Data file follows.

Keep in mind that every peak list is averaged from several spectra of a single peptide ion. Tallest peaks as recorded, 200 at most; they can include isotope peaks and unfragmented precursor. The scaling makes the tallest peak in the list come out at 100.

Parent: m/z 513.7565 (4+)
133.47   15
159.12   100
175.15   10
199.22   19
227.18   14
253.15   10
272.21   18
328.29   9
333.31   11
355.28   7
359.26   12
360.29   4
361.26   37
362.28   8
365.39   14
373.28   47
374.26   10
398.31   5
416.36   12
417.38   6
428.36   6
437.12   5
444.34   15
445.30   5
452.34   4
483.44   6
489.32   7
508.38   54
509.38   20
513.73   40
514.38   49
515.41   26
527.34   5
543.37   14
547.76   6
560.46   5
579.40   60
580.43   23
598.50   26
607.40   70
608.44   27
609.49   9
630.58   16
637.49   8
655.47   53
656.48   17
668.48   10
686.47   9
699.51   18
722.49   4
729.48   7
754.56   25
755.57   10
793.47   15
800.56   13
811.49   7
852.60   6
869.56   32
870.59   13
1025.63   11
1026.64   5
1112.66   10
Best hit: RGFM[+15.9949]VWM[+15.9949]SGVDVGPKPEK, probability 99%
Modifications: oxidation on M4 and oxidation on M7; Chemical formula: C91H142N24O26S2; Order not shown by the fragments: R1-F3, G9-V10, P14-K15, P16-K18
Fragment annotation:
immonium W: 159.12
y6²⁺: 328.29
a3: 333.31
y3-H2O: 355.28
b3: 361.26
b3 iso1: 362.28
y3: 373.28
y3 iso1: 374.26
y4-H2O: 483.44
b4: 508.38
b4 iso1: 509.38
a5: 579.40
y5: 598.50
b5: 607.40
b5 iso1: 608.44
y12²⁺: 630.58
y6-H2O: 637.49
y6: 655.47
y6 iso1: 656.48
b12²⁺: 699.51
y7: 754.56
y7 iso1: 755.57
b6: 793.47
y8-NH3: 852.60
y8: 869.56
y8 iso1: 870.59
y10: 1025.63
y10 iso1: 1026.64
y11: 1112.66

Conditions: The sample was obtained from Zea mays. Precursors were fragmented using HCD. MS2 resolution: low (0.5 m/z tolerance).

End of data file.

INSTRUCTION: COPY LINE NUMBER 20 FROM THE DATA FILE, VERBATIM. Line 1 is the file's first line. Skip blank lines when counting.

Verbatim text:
398.31   5